Celebrity

Meet the New Wave: Lilly Singh, Wondagurl and HateCopy

Chris Nicholls Image by: Chris Nicholls Author: Elle Canada

Celebrity

Meet the New Wave: Lilly Singh, Wondagurl and HateCopy

For our March 2016 cover, we're featuring three young Canadian women who are breaking ground in the culture landscape in totally new ways. 

Lilly Singh

Handle: @IIsuperwomanII

Her nine-to-whenever gig: Comedian

Up next: First feature length film A Trip To Unicorn Island (available on YouTube Red in early February).

Trying to pick just one standout moment in 2015 is a bit hard for 27-year-old comedian Lilly Singh. From reaching seven million YouTube subscribers (which earned her a cool $2.5 million last year, making her one of the highest-paid personalities of 2015 on the video-sharing platform) to releasing a song (an ode to Toronto) with Humble The Poet to producing a world tour (A Trip to Unicorn Island) and making Forbes’ 30 Under 30 list, Scarborough-born, L.A.-based Singh may just be one of the biggest names in entertainment you’ve never heard of (unless you’re under the age of 17).

She uploaded her first video five years ago to her YouTube channel as a way to overcome depression. “I wanted so badly to be happy,” she says, “so I thought if I can make other people laugh, I can make myself laugh and distract myself with this project.” The “project” quickly turned into a business when Singh realized there were no female South Asians on the platform speaking openly about the immigrant experience in Canada. “I think it was important, and continues to be important, to show that part of my life simply because it is a part of my life,” says Singh, referring to the hugely popular series in which she imitates her parents.

Today, Singh now has fans worldwide watching her twice-weekly observational humour videos and daily vlogs. How has she navigated becoming a personality in her own right? “With great difficulty,” she says with a laugh. “But I promised myself I would find a balance between being a role model while still being my authentic self. And I will always go out of my way to try to do positive things.”

Check out Lilly's indvidual portrait here!

Maria Qamar

Handle: @hatecopy

Her nine-to-whenever gig: Desi pop artist

Up next: Working on her first book

“They’re meant to look like Internet memes,” notes Maria Qamar, who exploded onto the art scene last year thanks, in part, to the Internet. After being laid off from a Toronto-based ad agency in early 2015, the 25-year-old began creating brightly col­oured doodles that depict her life as a South Asian girl (a.k.a. desi) living in North America.

Within days of posting to her Instagram account, her first two drawings were shared across the Web. “I still don’t add a watermark or signature­­. That’s the concept behind a meme: You just make it and let it happen.” What happened, specifically, was that BBC profiled the artist, as did Dazed and Vogue India. But Qamar says she knew she really had something when people started requesting prints.

The artist now runs her own shop, selling prints and T-shirts and totes bearing her signature Roy Lichtenstein-esque pop-art. “I grew up in Mississauga [Ont.] and was bullied a lot. My work is exactly how I feel about things—I had no idea that other people felt the same way!” Her unique sense of humour (phrases like “Trust no aunty” and “Didn’t she wear that sari last week?” appear regularly) has translated worldwide and, having had two exhibits already in Toronto last year, Qamar is now taking her work abroad: She has been asked to create a mural in India.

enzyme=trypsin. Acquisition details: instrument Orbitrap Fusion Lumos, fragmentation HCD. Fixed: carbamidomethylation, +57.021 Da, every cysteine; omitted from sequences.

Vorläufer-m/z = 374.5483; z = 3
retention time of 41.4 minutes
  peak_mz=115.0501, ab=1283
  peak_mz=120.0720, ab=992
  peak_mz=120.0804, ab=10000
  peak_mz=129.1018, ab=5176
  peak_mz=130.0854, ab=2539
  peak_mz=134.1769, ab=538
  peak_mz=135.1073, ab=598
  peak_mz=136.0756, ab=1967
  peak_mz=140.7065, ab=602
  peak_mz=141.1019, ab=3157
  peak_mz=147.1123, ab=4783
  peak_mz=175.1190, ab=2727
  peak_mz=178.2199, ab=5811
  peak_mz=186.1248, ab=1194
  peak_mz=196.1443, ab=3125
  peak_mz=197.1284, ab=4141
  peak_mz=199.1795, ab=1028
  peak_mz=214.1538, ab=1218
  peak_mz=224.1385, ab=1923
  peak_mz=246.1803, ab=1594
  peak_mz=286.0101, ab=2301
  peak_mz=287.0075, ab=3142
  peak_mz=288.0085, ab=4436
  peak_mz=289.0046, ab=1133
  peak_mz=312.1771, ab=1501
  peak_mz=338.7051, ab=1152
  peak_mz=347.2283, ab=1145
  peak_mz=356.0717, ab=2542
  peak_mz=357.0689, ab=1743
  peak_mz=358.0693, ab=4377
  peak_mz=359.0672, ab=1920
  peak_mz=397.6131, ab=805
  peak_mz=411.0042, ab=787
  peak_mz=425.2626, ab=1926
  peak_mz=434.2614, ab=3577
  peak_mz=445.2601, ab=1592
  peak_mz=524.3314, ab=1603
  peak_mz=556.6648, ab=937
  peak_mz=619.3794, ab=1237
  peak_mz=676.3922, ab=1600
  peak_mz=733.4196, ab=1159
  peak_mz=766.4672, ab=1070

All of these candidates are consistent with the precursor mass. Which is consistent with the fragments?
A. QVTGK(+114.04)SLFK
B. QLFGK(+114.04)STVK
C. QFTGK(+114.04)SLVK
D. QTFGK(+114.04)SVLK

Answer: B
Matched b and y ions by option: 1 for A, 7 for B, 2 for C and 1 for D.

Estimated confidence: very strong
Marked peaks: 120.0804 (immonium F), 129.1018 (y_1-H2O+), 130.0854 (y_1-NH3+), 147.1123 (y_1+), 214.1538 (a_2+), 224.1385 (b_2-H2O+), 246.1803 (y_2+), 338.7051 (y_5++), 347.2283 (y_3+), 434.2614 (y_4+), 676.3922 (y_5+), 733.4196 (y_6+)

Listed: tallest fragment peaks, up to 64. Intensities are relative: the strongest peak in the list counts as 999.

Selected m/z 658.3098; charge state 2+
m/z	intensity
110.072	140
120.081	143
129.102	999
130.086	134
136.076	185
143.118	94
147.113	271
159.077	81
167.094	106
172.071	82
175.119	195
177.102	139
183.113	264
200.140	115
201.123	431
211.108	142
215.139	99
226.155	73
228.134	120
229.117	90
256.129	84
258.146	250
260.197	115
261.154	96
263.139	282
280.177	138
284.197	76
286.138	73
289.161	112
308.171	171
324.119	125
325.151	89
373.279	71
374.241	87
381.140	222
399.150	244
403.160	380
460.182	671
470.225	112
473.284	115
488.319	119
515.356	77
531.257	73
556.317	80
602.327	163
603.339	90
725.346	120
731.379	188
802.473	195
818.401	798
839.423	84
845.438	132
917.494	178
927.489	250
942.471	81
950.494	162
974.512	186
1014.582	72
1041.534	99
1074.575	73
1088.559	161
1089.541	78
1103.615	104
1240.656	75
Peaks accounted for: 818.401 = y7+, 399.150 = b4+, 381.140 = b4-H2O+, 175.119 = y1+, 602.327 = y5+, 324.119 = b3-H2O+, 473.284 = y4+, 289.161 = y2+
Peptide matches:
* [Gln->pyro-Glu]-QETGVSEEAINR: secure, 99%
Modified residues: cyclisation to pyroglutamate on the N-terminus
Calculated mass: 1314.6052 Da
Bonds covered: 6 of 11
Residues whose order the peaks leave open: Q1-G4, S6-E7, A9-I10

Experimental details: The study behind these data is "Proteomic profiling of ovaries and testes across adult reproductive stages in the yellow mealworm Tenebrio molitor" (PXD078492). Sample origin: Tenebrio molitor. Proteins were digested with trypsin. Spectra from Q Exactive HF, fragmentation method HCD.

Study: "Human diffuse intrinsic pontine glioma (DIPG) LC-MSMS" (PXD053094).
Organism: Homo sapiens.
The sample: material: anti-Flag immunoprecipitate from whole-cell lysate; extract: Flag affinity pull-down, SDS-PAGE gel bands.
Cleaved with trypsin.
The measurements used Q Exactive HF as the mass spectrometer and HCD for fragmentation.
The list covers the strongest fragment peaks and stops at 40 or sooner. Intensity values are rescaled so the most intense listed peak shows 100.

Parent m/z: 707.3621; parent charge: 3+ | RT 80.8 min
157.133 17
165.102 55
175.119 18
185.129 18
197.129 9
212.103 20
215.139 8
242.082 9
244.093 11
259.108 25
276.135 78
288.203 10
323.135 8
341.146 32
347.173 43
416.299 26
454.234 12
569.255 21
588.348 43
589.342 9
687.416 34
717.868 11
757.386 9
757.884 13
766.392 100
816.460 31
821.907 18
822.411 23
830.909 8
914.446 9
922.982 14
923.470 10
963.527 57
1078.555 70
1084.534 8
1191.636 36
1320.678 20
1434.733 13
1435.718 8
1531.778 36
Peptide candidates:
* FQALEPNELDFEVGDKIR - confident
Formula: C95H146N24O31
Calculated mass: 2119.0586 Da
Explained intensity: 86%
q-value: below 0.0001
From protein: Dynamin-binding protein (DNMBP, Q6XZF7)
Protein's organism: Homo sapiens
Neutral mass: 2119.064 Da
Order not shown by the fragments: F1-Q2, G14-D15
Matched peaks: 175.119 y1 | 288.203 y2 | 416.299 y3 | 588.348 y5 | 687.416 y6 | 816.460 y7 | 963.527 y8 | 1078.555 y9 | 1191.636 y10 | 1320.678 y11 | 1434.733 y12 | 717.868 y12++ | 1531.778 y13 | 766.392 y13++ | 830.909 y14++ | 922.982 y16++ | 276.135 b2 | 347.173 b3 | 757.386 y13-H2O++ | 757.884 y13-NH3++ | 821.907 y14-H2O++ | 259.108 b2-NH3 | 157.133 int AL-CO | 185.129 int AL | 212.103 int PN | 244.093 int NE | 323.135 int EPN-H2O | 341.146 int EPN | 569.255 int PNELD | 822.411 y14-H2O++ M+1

“I think it’s exciting that women of colour are using social media to share their artwork. I hope one day we’ll have our own galleries—instead of trying to jam our work into galleries that won’t take us.”

Check out Maria's individual portrait here!

Ebony Oshunrinde

Handle: @wondagurl

Her nine-to-whenever gig: Music producer

Up next: Trying to work with Kanye

“I don’t know, I’m just trying to create a new genre,” says Ebony Oshunrinde, before pausing and laughing at her own nonchalance. Her seemingly casual remark is particularly affecting here as, currently, the Brampton-based 19-year-old producer is a wunderkind of sorts and best known for being the 16-year-old girl who produced for Jay Z before going on to produce two songs for Drake’s 2015 album If You’re Reading This It’s Too Late.

Oshunrinde’s now legendary story goes something like this: At age eight, she created her first track using a Casio keyboard and then spent years teaching herself how to create music on her computer before a chance encounter with rapper Travis Scott saw her music land in the hands of Jay Z, who asked her to produce the beats for the song “Crown” on his 2013 album, Magna Carta Holy Grail.

“It was weird,” she says. “It didn’t feel like my beat anymore because you never imagine Jay Z using your stuff—especially at 16. And then it just started, including people knowing my name.” While much of Oshunrinde’s early career may sound serendipitous, today the young producer spends nearly every moment working on her music. “I wake up and I make a beat, or I head straight downtown [Toronto] and just make beats at my friend’s condo all day. That’s it.” (She’s currently rumoured to be producing for Rihanna and Pharrell.)

Does she ever think about being a woman in such a male-dominated arena? “It crosses my mind because it has to cross my mind. Plus, people are constantly bringing it up. But I don’t care at all. It’s not about that, anyway—it’s just about creating something cool.”

See Ebony's individual portrait here!

 

 

READ MORE: 

The New Wave: Meet Wondagurl

The New Wave: Meet @hatecopy

The New Wave: Meet Lilly Singh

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Celebrity

Meet the New Wave: Lilly Singh, Wondagurl and HateCopy